More than his status as a Jew or a New Yorker, Hofstadter's intellectual identity and style were rooted in his liberalism. Plenty of other New York Jewish thinkers, after all, chose radicalism or neoconservatism in these years as their abiding creeds. Hofstadter's Jewishness no doubt contributed, in a post-Holocaust world, to his fear of the McCarthyite "masses" and later of the New Left's violence against the university. But his deep commitment to openness of thought and argument, to the life of the mind, was surely the more important factor.
This commitment comes through in a nifty list that Brown has compiled of all Hofstadter's doctoral advisees. The diversity is remarkable. His students range from Eric Foner, now America's leading historian of Reconstruction, to the intellectual and women's historian Linda Kerber, the current president of the American Historical Association; from radical-turned-conservative Christopher Lasch to presidential biographer Robert Dallek; from Lawrence W. Levine, the cultural historian whose work blew apart distinctions between highbrow and lowbrow, to Michael Wallace, Pulitzer Prize-winning author of Gotham: A History of New York City.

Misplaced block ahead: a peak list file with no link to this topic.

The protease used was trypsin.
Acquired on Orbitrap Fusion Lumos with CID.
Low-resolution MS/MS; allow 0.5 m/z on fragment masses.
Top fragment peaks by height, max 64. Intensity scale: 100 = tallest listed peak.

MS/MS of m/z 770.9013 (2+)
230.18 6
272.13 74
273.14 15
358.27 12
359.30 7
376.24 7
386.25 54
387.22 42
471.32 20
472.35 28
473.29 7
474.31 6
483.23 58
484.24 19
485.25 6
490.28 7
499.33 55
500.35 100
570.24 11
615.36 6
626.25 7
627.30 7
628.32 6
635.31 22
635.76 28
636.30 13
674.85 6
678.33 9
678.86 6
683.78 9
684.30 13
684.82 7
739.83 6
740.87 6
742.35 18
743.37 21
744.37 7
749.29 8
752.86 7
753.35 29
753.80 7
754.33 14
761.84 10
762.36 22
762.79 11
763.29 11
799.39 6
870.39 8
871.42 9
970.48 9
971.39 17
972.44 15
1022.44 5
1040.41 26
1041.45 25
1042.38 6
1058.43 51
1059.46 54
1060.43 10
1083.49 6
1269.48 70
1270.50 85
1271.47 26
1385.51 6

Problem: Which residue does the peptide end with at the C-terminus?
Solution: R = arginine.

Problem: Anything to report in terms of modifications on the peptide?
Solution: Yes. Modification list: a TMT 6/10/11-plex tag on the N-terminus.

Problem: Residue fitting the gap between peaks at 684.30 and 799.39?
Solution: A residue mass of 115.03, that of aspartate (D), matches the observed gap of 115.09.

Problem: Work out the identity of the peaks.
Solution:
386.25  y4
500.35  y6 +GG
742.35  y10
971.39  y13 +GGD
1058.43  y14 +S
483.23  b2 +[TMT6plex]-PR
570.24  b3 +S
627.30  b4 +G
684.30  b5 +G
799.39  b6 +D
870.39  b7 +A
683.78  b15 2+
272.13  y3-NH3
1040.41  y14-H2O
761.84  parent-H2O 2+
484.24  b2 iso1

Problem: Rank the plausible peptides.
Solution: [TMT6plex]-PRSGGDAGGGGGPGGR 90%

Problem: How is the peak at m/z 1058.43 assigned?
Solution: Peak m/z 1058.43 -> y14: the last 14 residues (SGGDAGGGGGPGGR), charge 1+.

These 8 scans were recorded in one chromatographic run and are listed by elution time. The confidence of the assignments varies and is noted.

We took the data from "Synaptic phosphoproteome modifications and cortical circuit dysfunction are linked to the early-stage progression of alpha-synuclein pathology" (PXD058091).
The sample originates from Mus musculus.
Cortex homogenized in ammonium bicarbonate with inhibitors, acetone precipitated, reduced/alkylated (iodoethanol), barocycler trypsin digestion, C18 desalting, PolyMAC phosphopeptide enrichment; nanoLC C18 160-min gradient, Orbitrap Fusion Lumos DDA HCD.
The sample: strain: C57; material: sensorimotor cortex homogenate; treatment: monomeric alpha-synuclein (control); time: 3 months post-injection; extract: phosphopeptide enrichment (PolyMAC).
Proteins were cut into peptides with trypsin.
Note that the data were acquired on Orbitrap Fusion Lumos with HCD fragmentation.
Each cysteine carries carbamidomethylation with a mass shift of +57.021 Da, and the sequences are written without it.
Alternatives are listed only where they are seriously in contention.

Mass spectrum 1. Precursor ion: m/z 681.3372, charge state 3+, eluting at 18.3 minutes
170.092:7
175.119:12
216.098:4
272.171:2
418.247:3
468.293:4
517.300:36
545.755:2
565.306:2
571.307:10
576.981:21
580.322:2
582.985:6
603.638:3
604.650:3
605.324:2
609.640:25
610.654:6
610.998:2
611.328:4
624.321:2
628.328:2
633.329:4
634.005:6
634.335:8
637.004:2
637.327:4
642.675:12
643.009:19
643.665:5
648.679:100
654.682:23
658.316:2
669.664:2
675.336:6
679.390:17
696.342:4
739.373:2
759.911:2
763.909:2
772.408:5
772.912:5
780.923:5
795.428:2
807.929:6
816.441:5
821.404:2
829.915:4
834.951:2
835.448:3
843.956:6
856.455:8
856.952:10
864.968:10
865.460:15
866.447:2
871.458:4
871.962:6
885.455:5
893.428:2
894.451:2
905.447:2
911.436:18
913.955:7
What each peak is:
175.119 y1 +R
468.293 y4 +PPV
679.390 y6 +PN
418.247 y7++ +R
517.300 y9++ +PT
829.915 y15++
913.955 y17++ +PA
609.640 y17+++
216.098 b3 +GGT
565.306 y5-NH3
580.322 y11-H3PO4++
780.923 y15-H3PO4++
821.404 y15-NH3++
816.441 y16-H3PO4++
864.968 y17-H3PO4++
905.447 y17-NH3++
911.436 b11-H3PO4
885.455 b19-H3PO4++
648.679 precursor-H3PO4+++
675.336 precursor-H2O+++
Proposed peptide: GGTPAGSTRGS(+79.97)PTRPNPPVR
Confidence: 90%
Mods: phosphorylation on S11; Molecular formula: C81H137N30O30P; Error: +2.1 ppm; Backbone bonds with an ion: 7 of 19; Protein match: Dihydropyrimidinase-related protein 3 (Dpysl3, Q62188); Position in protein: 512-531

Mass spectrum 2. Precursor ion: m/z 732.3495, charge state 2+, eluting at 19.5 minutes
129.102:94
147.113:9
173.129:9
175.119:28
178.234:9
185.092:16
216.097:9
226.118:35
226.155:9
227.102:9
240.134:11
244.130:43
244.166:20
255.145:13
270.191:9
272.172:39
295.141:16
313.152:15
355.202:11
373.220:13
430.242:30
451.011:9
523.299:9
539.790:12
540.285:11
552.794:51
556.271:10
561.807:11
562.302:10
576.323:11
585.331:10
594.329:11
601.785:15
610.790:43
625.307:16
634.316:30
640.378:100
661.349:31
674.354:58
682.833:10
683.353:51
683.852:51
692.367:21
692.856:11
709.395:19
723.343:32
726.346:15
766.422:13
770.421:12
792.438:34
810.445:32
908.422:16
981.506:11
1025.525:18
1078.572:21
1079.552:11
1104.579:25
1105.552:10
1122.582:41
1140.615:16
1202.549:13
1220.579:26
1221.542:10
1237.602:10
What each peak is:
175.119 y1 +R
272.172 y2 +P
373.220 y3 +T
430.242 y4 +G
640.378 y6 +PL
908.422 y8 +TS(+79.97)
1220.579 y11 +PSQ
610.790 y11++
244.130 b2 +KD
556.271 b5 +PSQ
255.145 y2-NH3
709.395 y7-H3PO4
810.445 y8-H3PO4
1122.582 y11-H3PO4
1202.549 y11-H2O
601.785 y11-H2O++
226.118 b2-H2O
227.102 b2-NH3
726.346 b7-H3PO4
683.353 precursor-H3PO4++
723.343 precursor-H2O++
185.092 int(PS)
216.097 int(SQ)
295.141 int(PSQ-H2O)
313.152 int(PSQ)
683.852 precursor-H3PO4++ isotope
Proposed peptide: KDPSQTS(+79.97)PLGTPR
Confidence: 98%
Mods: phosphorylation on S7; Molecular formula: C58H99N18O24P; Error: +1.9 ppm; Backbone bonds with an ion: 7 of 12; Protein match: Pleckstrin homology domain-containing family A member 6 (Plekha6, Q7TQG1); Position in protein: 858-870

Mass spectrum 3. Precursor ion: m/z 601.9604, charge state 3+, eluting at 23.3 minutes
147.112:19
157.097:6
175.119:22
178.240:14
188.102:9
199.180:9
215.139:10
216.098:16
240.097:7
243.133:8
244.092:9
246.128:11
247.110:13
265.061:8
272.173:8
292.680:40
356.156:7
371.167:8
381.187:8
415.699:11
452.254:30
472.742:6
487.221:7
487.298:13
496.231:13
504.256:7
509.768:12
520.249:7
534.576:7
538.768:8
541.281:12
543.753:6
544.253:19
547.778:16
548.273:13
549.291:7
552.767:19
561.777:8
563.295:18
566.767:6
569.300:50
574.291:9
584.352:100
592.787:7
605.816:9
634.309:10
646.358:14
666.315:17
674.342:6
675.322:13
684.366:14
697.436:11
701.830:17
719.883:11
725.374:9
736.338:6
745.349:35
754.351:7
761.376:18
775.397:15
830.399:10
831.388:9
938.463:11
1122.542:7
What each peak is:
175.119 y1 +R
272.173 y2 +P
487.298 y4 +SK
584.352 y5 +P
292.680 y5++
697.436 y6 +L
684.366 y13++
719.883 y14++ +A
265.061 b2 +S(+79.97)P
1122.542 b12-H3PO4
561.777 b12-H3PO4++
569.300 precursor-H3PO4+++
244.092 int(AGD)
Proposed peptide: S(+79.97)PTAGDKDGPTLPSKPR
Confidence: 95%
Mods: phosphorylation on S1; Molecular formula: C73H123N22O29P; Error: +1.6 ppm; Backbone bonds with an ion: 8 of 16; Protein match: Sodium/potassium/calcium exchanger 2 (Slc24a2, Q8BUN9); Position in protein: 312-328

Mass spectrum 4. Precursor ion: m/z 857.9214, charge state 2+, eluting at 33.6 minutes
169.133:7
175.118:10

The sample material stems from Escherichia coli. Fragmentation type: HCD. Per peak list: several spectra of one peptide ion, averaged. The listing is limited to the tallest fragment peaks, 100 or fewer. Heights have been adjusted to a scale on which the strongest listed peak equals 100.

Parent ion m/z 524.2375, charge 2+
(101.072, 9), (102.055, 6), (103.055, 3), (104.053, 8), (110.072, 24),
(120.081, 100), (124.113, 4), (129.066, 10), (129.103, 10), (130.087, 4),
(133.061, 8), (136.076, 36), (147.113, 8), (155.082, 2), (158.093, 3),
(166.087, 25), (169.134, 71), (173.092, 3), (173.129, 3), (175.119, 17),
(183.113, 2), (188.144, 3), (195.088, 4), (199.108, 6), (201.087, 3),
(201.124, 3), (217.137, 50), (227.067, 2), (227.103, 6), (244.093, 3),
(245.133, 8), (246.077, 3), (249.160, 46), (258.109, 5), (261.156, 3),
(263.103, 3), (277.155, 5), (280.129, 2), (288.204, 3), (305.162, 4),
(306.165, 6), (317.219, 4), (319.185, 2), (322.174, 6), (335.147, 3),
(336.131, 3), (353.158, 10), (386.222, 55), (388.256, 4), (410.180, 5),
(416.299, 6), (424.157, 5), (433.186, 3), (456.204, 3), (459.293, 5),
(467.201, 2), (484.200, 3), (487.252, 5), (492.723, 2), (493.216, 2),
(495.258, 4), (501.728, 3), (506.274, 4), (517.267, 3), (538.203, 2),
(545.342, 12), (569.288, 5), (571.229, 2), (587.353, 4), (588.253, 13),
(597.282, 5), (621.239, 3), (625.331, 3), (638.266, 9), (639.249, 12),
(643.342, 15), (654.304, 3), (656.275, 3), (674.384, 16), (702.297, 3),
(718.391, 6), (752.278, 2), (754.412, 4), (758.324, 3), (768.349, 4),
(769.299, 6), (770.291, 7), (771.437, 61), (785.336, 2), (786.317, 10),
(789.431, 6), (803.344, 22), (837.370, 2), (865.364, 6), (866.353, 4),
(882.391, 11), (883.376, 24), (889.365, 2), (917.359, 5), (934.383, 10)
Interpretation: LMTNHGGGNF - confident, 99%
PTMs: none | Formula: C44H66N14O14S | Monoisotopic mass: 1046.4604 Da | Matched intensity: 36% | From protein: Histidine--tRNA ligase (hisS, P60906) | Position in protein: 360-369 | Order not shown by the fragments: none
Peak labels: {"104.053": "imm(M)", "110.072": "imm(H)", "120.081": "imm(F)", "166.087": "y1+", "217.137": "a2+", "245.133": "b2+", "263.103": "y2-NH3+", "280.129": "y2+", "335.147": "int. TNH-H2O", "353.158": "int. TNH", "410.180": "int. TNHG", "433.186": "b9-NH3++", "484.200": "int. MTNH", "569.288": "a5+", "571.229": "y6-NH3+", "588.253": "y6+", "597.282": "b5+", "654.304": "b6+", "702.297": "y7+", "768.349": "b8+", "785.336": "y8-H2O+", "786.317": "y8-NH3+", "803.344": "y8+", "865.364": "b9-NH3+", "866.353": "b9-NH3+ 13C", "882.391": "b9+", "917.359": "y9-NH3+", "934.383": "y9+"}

Like the late John Kenneth Galbraith, Hofstadter has been faulted for leaving behind no coherent "school" of history, no set of disciples. But for a man who once said to Foner, "I'm not a teacher, I'm a writer," to have tutored such a splendid variety of historians shows that he imbued his students with something more precious than the ability to write history his way. He taught them to write history their way.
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